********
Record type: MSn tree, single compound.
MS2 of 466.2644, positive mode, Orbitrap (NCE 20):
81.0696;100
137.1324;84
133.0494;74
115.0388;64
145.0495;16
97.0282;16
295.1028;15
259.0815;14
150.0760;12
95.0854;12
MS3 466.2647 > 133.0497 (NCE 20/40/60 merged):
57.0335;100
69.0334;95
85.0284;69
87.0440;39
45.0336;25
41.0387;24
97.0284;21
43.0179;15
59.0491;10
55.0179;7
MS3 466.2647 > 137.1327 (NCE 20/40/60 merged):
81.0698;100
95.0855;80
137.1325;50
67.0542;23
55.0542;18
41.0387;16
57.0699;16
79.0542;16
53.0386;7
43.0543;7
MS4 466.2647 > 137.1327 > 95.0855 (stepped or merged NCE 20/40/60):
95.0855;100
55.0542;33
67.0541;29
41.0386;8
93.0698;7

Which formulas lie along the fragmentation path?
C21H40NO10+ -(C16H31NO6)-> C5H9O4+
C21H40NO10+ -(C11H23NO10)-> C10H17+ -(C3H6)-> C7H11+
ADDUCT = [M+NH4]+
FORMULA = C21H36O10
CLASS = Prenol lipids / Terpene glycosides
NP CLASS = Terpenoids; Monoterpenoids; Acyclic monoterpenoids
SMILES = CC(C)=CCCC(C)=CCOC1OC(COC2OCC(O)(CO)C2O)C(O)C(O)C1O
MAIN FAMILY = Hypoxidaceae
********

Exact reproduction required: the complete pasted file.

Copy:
Record type: MSn tree, single compound.
MS2 of 466.2644, positive mode, Orbitrap (NCE 20):
81.0696;100
137.1324;84
133.0494;74
115.0388;64
145.0495;16
97.0282;16
295.1028;15
259.0815;14
150.0760;12
95.0854;12
MS3 466.2647 > 133.0497 (NCE 20/40/60 merged):
57.0335;100
69.0334;95
85.0284;69
87.0440;39
45.0336;25
41.0387;24
97.0284;21
43.0179;15
59.0491;10
55.0179;7
MS3 466.2647 > 137.1327 (NCE 20/40/60 merged):
81.0698;100
95.0855;80
137.1325;50
67.0542;23
55.0542;18
41.0387;16
57.0699;16
79.0542;16
53.0386;7
43.0543;7
MS4 466.2647 > 137.1327 > 95.0855 (stepped or merged NCE 20/40/60):
95.0855;100
55.0542;33
67.0541;29
41.0386;8
93.0698;7

Which formulas lie along the fragmentation path?
C21H40NO10+ -(C16H31NO6)-> C5H9O4+
C21H40NO10+ -(C11H23NO10)-> C10H17+ -(C3H6)-> C7H11+
ADDUCT = [M+NH4]+
FORMULA = C21H36O10
CLASS = Prenol lipids / Terpene glycosides
NP CLASS = Terpenoids; Monoterpenoids; Acyclic monoterpenoids
SMILES = CC(C)=CCCC(C)=CCOC1OC(COC2OCC(O)(CO)C2O)C(O)C(O)C1O
MAIN FAMILY = Hypoxidaceae